Cairo sentences four to death for 'fabricated' IS links

Cairo sentences four to death for 'fabricated' IS links
Human rights activists blast Egypt's use of capital punishment as a means of 'political revenge'.
1 min read
05 September, 2016
Hundreds of death sentences have been handed out in Egypt since 2013 [AFP]

An Egyptian court sentenced four people to death on Sunday for being part of a group dubbed the 'Tanta cell' allegedly linked to the Islamic State group. 

Two defendants were also jailed for 15 years each, along with another six who were handed ten years each for forming an IS cell in northern Egypt, an anonymous judicial source told Anadolu Agency.

The court acquitted one individual of all charges.

Defence lawyer Mosaad al-Hamaki blasted the charges as "fabricated" and insisted his clients' innocence.

"The accused don't have any political affiliations," he told Anadolu

Egyptian activist and executive director of the Arab Network for Human Rights Information [ANHRI] Gamal Eid also questioned the verdict, describing death sentences in Egypt as a tool of political revenge.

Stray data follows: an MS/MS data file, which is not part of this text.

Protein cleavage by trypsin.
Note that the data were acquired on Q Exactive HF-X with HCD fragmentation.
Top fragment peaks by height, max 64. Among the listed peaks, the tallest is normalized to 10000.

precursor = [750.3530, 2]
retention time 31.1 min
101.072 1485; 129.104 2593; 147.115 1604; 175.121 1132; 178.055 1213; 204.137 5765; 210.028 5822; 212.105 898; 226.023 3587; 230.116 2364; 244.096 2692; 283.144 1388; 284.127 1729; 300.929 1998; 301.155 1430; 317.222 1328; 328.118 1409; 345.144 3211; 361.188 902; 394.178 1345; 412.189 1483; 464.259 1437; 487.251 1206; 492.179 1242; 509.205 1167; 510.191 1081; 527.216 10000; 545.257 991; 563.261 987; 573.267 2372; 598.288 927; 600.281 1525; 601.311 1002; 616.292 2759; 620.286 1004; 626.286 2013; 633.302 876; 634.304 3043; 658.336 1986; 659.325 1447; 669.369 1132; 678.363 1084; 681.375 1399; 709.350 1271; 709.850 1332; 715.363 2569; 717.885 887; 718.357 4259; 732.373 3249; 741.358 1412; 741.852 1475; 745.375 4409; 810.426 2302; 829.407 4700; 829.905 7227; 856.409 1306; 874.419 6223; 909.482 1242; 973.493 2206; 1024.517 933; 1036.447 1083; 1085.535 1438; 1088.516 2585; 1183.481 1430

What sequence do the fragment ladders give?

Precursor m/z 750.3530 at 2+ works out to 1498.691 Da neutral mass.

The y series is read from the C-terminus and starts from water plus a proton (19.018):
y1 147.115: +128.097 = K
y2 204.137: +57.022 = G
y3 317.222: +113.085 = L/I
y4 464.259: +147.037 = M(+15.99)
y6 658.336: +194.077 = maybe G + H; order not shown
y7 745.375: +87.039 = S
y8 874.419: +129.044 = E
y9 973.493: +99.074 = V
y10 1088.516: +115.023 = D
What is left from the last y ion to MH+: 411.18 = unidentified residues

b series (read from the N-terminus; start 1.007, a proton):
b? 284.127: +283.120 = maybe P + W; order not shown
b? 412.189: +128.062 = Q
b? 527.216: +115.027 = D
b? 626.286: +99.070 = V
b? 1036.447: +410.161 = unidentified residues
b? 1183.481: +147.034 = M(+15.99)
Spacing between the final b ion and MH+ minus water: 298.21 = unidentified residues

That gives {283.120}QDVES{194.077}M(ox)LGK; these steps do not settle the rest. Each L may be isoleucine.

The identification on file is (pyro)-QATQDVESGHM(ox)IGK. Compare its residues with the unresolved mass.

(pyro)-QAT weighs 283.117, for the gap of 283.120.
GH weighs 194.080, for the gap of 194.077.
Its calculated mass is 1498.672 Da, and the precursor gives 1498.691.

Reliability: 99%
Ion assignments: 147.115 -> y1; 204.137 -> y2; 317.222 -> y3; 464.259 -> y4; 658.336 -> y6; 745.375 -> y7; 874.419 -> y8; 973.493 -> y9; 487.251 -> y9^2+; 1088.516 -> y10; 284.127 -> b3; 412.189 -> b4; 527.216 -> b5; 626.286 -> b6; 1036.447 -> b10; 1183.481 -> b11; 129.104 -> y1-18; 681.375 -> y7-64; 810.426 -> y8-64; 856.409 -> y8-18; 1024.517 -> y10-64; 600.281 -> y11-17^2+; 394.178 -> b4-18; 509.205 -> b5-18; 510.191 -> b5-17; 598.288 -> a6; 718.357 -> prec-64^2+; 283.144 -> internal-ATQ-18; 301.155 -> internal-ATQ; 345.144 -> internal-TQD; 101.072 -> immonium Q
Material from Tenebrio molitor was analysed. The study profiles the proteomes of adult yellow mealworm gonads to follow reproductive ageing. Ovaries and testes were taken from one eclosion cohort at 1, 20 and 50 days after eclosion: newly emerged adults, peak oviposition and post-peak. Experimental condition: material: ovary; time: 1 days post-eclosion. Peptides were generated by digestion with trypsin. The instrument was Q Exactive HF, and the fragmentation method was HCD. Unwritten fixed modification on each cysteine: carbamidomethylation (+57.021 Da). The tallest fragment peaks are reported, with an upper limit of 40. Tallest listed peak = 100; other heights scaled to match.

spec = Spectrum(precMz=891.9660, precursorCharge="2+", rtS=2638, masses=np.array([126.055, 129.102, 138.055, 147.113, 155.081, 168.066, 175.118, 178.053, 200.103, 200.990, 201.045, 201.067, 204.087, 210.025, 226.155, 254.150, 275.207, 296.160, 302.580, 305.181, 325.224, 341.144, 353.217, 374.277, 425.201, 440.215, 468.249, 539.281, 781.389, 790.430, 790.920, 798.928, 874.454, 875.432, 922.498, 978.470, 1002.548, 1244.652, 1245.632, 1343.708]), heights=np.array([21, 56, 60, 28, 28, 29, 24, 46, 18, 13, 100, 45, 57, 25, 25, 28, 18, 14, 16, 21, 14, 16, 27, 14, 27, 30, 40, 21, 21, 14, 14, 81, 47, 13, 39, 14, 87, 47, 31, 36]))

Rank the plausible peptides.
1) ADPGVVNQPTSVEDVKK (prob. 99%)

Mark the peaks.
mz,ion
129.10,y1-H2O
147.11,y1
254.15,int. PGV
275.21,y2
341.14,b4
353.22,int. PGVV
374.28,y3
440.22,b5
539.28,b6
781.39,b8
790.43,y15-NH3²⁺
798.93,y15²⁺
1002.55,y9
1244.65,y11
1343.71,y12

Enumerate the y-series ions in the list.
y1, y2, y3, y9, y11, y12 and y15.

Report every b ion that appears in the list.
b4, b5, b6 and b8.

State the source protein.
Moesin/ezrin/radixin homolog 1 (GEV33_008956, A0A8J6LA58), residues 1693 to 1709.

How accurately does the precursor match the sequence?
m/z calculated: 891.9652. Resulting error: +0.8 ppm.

Since the overthrow of Egypt's first democratically elected president in 2013, the number of death sentences handed out by Egyptian courts has risen dramatically. Among those who have received capital punishment judgements are Egypt's ousted president Mohamad Morsi, and hundreds of protesters and journalists.

In the same period, Egypt has battled an IS-linked Islamist insurgency in the restive Sinai province that has targeted the country's security forces, killing hundreds of servicemen.

This has led to a security crackdown and a military campaign against IS affiliates in the country.